* * * * *

Womanhood was not held in high esteem in Greece. To be sure, barbaric Sparta made a bold stand for equality, and almost instituted a gynecocracy, but the usual idea was that a woman's opinion was not worth considering. Hence the caricaturists of the day made sly sport of the love of Pericles and Aspasia. These two were intellectual equals, comrades; and that all of Pericles' public speeches were rehearsed to her, as his enemies averred, is probably true. "Aspasia has no time for society; she is busy writing a speech for her lord," said Aristophanes. Socrates used to visit Aspasia, and he gave it out as his opinion that Aspasia wrote the sublime ode delivered by Pericles on the occasion of his eulogy on the Athenian dead. The popular mind could not possibly comprehend how a great man could defer to a woman in important matters, and she be at once his wife, counselor, comrade, friend. Socrates, who had been taught by antithesis, understood it.

The best minds of our day behold that Pericles was as sublimely great in his love-affairs as he was in his work as architect and statesman. Life is a whole, and every man works his love up into life—his life is revealed in his work, and his love is mirrored in his life. For myself I can not see why the Parthenon may not have been a monument to a great and sublime passion, and the statue of Athena, its chief ornament, be the sacred symbol of a great woman greatly loved.

So far as can be found, the term of "courtesan" applied by the mob to Aspasia came from the fact that she was not legally married to Pericles, and for no other reason. That their union was not legal was owing to the simple fact that Pericles, early in his career, had caused a law to be passed making marriage between an Athenian and an alien morganatic: very much as in England, for a time, the children of a marriage where one parent was a Catholic and the other a Protestant were declared by the State to be illegitimate. The act of Pericles in spreading a net for his rival and getting caught in it himself is a beautiful example of the truth of a bucolic maxim, "Chickens most generally come home to roost."

Thucydides says that for thirty years Pericles never dined away from home but once. He kept out of crowds, and was very seldom seen at public gatherings. The idea held by many was that a man who thus preferred his home and the society of a woman was either silly or bad, or both. Socrates, for instance, never went home as long as there was any other place to go, which reminds us of a certain American statesman who met a friend on the street, the hour being near midnight. "Where are you going, Bill?" asked the statesman. "Home," said Bill. "What!" said the statesman, "haven't you any place to go?" The Athenian men spent their spare time in the streets and marketplaces—this was to them what the daily paper is to us.

In his home life Pericles was simple, unpretentious and free from all extravagance. No charge could ever be brought against him that he was wasting the public money for himself—the beauty he materialized was for all. He held no court, had no carriages, equipage, nor guards; wore no insignia of office, and had no title save that of "First Citizen" given him by the people. He is the supreme type of a man who, though holding no public office, yet ruled like a monarch, and, best of all, ruled his own spirit. There is no government so near perfect as that of an absolute monarchy—where the monarch is wise and just.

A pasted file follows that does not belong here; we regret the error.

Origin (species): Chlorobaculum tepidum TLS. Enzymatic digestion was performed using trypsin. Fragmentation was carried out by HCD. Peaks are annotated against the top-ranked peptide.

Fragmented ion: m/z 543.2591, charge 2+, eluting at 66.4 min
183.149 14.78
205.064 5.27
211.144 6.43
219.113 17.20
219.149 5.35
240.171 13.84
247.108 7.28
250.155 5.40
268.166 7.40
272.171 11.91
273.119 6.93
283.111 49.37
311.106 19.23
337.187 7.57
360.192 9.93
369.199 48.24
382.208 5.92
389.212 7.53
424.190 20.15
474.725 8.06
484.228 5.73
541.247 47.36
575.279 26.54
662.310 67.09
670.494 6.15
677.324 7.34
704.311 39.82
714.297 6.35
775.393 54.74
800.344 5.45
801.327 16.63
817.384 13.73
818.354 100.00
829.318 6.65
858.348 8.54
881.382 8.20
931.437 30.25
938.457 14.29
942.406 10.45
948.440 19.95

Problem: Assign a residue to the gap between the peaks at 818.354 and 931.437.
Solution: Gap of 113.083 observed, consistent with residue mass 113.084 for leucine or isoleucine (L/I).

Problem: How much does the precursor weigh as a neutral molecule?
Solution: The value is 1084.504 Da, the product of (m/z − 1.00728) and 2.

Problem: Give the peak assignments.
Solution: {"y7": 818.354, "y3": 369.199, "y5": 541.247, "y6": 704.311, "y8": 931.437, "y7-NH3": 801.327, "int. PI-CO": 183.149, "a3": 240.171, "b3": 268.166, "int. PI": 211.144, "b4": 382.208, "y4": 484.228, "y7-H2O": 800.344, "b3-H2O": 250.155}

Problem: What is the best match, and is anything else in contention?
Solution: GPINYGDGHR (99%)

* * * * *

Greece is a beautiful dream. Dreams do not endure, yet they are a part of life, no less than the practical deeds of the day. The glory of Greece could not last; its limit was thirty years—one generation. The splendor of Athens was built on tribute and conquest, and the lesson of it all lies in this: For thirty years Pericles turned the revenues of war into art, beauty and usefulness.

England spent more in her vain efforts to subjugate two little South African republics than Pericles spent in making Athens the Wonder of the World. If Chamberlain and Salisbury had been the avatars of Pericles and Phidias, they would have used the nine hundred millions of dollars wasted in South Africa, and the services of those three hundred thousand men, and done in England, aye! or done in South Africa, a work of harmony and undying beauty such as this tired earth had not seen since Phidias wrought and Pindar sang.

And another thing, the thirty thousand Englishmen sacrificed to the God of War, and the ten thousand Boers, dead in a struggle for what they thought was right, would now nearly all be alive and well, rejoicing in the contemplation of a harmony unparalleled and unsurpassed.

During the last year the United States has appropriated four hundred million dollars for war and war-apparatus. Since Eighteen Hundred Ninety-seven we have expended about three times the sum named for war and waste. If there had been among us a Pericles who could have used this vast treasure in irrigating the lands of the West and building Manual-Training Schools where boys and girls would be taught to do useful work and make beautiful things, we could have made ancient Greece pale into forgetfulness beside the beauty we would manifest.

When Pericles came into power there was a union of the Greek States, formed with intent to stand against Persia, the common foe. A treasure had been accumulated at Delos by Themistocles, the predecessor of Pericles, to use in case of emergency.

The ambition of Themistocles was to make Greece commercially supreme. She must be the one maritime power of the world. All the outlying islands of the AEgean Sea were pouring their tithes into Athens and Delos that they might have protection from the threatening hordes of Persia.